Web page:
Habitat & Appearance: Nā‘ū are small to average size trees of the native dry lowland forest and shrublands with shiny dark green leaves and white fragrant flowers about one inch in diameter. While very rare in the wild today, we think they once existed on all the main Hawaiian Islands, and prior to human habitation probably grew in many of places we occupy today (e.g., Honolulu, Kailua-Kona). Nā‘ū fruits are green (greenish-grey or greenish-yellow when ripe) and about the size of a golfball. Currently, there is debate as to whether or not nā‘ū is strictly dioecious (separate male and female plants). I suspect not. Rather, based on my observations, some plants may be only female or only male while others (like the Nānākuli nā‘ū) are capable of producing viable seed without a male partner.
(Top to Bottom) Visit to Nānākuli nā‘ū in 2001. Nā‘ū flower and fruit. Nā‘ū seedlings in cage field experiment. Three-year-old nā‘ū at Preserve.
Nā‘ū in Hawaiian Culture: Nowadays, we usually think of colors in terms of light – for example, the colors of the rainbow or the RGB of a video screen. But not all indigenous peoples thought or spoke of colors the same way. One example is how Hawaiians describe many colors; did you know that there is no direct Hawaiian translation for the English word “blue”? Often a Hawaiian color word is also the word for the origin of that color. Nā‘ū is an example, which, if you look it up in a Hawaiian dictionary, not only is the name of the Hawaiian gardenia (Gardenia brighamii), but is also the word describing the color of the dye Hawaiians extracted from the ripe flesh of its fruits.
In ancient times, Hawaiians also fashioned nā‘ū wood into kua lā’au (kapa anvil). And, of course, the flowers were a favorite for lei. People with a better nose than me tell me that the nā‘ū has a sweeter less citrus fragrance than the more frequently cultivated Tahitian or tiare gardenia.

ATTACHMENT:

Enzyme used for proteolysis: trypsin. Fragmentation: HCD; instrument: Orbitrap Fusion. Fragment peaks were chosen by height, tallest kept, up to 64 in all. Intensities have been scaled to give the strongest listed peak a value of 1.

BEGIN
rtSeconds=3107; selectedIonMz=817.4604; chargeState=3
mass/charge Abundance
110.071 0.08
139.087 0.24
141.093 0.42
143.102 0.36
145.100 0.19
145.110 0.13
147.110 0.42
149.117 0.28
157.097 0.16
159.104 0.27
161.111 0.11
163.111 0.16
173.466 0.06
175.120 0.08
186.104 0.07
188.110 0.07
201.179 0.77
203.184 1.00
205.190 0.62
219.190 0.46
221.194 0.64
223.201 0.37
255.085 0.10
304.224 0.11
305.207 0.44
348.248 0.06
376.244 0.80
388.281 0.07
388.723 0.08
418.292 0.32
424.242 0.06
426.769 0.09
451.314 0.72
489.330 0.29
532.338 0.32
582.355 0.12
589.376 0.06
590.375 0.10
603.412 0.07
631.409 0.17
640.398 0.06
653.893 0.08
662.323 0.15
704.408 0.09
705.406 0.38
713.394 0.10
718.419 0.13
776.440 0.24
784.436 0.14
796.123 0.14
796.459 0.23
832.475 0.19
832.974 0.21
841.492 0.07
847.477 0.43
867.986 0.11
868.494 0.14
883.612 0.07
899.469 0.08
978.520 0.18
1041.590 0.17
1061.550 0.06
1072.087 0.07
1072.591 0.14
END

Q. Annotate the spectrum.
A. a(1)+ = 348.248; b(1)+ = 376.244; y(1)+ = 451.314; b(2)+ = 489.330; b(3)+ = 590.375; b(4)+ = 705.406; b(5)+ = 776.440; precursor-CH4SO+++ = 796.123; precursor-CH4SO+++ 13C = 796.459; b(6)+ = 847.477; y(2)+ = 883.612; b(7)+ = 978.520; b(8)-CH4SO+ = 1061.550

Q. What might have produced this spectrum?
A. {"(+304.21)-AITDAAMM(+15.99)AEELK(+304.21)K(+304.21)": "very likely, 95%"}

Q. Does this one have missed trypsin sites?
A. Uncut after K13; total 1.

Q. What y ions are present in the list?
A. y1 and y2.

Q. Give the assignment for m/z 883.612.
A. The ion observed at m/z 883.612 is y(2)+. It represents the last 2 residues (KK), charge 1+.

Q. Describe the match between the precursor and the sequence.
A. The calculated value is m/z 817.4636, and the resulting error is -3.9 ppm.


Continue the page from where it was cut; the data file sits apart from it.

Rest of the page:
Collecting Seeds: Nā‘ū fruits and seeds take a long time to mature – six to twelve months. Test to see if the fruit is ripe by squeezing it; if the flesh is soft, it is ripe. After picking the fruit, you should be able to easily break through the segments of the eggshell-like endocarp to expose the bright orange seeds inside. Handwash the seeds, discarding any that float. Nā‘ū seeds can be stored in the refrigerator for at least ten years without much loss in viability.
Growing from Seed: If the seeds are fresh, sow them directly in clean media without pretreatment. If they have been stored for awhile, soak them overnight in a shallow pan of water before sowing. The seeds take 2-6 weeks to germinate. Transfer the seedlings to individual pots when they have 2-4 true leaves. Mites, scale insects, and mealybugs often attack seedlings; any of these can kill if not dealt with. Often these can be removed with a cotton swap moistened with alcohol. For more serious infestations, spray the plants with an appropriate insecticide (see Enemies in the Garden). You can hasten the growth of your young nā‘ū with any standard slow-release of foliar fertilizer. The plants should be ten inches tall in about six months, ready to be transferred into your garden.